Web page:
High school is where memories are made, be they good or bad. Whether you’re popular or an outcast, you remember that time of your life. Sara Bennett Wealer’s debut novel, Rival, recaptures high school through the eyes of two girls who couldn’t be more different...or more alike. Kathryn and Brooke are two seniors competing for the same prestigious music scholarship. Kathryn is a soprano with a light, airy voice, while Brooke is an alto, her sound rich and deep. Brooke is rich and one of the most popular girls at school while Kathryn is poor and a social outcast. Their love of music should bring these two girls together in the ultimate friendship, but instead, they’re bitter rivals.
The novel flips between “current day” (senior year) and flashbacks of junior year when everything went wrong. This isn’t done in an annoying way, however. Each year is focused on from both points of view for quite a few chapters before flipping back again. Rival is so tightly written that readers want to know what happened junior year to make Kathryn and Brooke such bitter rivals. They keep alluding to something, so by the time you find out, you’re just dying to know. Wealer did a spectacular job building suspense and keeping the story feeling natural.
Rivals focuses on relationships, but not the romantic kind. While there’s a brush of romance thrown in, it’s very blink-and-you-miss-it. While boy drama is involved, the male species is not the focal point of this novel: The relationship between the two rivals is. It’s refreshing to read a book with this type of outlook. There’s so much more to life than boys, but you’d never know it perusing today’s YA market. Friendship and rivalry is very much a part of our daily life, especially in high school. At one point, Kathryn and Brooke were on the point of being friends. If what went down junior year hadn’t gotten in the way, they would have most likely been best friends. They’re so obsessed with music and have so much in common, but it’s all overlooked due to their intense dislike of one another.
The relationship between the girls is another place where Wealer got it right. Because she chose to write from the POV of both characters, readers get a multi-faceted look at them as human beings. If we had read the book from just one perspective, we’d be looking through the flawed eyes of that one character. The remaining girl would automatically be a villain. It’s amazing to see the same situation through two pairs of eyes. For example, at one point, Kathryn gets complimented on her singing and smiles at one of her choir friends, but Brooke thinks she’s being smug and going, “So there!” at her to rub it in. In another instance, Kathryn thinks Brooke’s homecoming platform revolves around her and the fact that her family is poor, but Kathryn’s circumstances never crossed Brooke’s mind when putting everything together. It’s just amazing to see the way both girls become flawed, individual characters, neither right nor wrong. There are times when I really detest Brooke’s character, but others when Kathryn is out of line as well. Ultimately, I cared for them both and wanted to know how everything ultimately turns out for them.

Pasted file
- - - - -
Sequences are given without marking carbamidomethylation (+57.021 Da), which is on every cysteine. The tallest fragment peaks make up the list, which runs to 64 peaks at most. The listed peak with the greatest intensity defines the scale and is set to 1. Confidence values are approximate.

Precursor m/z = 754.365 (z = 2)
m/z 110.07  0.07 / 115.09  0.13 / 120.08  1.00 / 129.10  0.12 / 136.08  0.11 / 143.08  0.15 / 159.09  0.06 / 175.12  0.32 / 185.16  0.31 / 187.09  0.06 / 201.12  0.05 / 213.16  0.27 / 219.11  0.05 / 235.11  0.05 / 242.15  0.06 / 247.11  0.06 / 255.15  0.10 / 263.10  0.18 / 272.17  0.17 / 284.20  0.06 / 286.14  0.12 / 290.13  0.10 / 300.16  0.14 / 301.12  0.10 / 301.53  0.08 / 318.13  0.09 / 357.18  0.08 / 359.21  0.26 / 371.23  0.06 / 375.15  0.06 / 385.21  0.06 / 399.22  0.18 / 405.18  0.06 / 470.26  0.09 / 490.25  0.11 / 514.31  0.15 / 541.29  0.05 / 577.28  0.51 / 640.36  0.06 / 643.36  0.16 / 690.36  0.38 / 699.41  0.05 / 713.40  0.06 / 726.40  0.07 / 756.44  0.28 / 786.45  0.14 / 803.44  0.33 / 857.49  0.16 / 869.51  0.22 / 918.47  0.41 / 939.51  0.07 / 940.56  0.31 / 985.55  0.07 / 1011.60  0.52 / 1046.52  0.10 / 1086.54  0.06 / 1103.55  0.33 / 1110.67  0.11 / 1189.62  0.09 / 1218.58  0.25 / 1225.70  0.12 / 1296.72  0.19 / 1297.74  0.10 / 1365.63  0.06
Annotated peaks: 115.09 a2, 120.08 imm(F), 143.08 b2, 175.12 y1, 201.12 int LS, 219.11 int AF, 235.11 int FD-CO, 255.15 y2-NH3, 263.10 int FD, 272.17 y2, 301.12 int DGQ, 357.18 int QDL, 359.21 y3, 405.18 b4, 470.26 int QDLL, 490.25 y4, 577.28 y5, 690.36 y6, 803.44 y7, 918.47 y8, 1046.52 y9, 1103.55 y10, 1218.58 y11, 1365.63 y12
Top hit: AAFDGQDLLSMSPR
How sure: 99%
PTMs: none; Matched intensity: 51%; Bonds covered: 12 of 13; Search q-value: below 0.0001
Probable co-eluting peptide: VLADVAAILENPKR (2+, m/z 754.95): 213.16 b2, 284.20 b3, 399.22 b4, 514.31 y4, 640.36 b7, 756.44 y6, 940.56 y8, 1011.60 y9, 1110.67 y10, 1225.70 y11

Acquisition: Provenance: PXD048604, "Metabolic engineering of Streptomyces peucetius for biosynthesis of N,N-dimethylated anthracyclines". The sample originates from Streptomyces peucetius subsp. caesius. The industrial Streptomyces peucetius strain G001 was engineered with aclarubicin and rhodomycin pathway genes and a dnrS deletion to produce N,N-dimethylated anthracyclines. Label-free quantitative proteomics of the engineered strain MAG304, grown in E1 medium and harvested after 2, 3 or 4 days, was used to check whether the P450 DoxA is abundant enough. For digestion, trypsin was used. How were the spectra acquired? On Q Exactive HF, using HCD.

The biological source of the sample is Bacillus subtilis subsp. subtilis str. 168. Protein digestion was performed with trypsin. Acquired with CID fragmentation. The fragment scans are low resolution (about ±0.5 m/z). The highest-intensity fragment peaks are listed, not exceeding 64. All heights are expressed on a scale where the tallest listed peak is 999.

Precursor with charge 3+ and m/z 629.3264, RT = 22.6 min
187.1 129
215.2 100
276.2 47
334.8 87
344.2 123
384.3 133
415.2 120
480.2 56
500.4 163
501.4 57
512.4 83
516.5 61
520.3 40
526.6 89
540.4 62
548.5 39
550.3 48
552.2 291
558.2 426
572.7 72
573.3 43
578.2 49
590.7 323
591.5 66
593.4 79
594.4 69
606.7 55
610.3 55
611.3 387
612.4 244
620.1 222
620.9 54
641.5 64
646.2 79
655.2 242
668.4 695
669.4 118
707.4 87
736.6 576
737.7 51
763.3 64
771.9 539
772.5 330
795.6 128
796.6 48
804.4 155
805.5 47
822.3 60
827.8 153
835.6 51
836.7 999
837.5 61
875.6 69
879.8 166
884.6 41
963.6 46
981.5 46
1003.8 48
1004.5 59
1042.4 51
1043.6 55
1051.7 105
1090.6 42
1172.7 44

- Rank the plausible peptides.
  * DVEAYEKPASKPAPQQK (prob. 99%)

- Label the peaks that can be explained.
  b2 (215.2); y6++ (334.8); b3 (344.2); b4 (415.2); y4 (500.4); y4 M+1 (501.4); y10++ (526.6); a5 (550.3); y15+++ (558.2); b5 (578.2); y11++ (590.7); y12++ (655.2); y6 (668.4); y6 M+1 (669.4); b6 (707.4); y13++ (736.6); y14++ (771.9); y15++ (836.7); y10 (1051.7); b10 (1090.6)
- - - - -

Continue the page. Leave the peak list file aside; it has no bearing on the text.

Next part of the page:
Harper’s art department also got it right: Rival’s design will make all the other books on the shelf jealous. I love the bright, eye-catching red. That is one gorgeous flower. I also love the significance of the one petal pulled away from the rest, alluding to the fractured relationship between two girls. Even better, the piano on the cover hints at the fact that the novel revolves around the world of music. I also love the fonts used on both the cover and inside chapter headers. The elaborate curls in the title font are hard to see in the online jacket image due to their thinness, but here is a close-up embossed on the book itself:
In addition, each chapter details what girl’s POV we’re reading, with a curl at the end that reminds me strongly of a music note. There’s a beautiful curl at the bottom of each page where the number is as well:
The last thing I want to point out that I love about Rival is the fact that it’s centered around the arts. With so many programs being cut these days, it’s refreshing to see an author focus on such students. Not only that, the high school choir is really good and constantly in competitions. Singers are regularly nominated for prestigious prizes such as the prestigious Blackmore scholarship Kathryn and Brooke are competing for. In addition, they don’t focus on modern-day pop hits the way the students in Glee do. Instead, they listen to musicals, study Stephen Sondheim, and sing hard opera songs. These are some truly talented students and, music lover that I am, I adore the way Wealer gave us a glimpse into the world of pre-professional singers.
I’m so happy with how much music is in the media right now. Love it or hate it, Glee is a phenomenon in and of itself that has paved the road for more music-centered TV shows. Rival will hopefully be popular with teens as well. Fellow 2011 debut author Jessica Martinez will release Virtuosity, focused on rivalry in the world of orchestra students, this time a boy and girl competing in the prestigious Guarneri competition. If you enjoyed Rival, I think you’ll want to read this as well. I know I do! In fact, Martinez released cover art this week and it is hot, hot, HOT!
[This entry is part of The Story Siren's Debut Author Challenge of 2011. See how I've done so far here.]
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